Goff wants the ban in place before New Zealand's scheduled cricket tour in August, on the grounds that cricketers should not be playing in a country with such extensive human rights abuses.
The regime of Zimbabwean President Robert Mugabe has been demolishing homes and razing market stalls in what it calls a bid to to rid the country of squalor and crime. Human rights groups and the opposition have denounced it as a campaign of repression.
About 200,000 Zimbabweans have lost their homes in the blitz, according to the United Nations, but the opposition says the number is closer to 1.5 million.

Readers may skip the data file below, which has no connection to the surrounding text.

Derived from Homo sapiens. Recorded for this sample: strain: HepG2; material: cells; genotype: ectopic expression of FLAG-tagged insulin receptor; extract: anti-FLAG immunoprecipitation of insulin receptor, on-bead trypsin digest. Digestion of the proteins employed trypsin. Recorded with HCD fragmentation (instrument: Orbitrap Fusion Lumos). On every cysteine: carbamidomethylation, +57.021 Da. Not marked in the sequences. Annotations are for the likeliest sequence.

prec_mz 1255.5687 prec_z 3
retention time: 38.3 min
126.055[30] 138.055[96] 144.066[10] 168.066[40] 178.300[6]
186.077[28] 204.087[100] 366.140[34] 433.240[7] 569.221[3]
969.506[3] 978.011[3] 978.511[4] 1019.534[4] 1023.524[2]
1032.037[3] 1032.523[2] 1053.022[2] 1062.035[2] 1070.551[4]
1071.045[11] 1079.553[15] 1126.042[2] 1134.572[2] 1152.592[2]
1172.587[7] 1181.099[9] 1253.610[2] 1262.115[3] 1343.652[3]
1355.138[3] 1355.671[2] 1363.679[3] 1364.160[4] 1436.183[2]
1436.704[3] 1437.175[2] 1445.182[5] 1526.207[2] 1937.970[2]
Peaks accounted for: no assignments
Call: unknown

The New Zealand government does not want the Black Caps to tour Zimbabwe, but has said it will not step in and order them to stay home.
New Zealand Cricket (NZC) says it has an international obligation to tour, and could face a multi-million-dollar fine if it does not.
"The ICC is not considering its responsibilities of a situation where human rights abuses are not simply bad and ongoing but actually have reached an extreme point," Goff told the New Zealand Press Association.
New Zealand would make an approach to the ICC, asking it to waive the fine for forfeiting tours in situations where there were extreme human rights abuses, he said.
Goff said he had also approached British foreign secretary Jack Straw and Australian foreign minister Alexander Downer to see if they would support the proposal.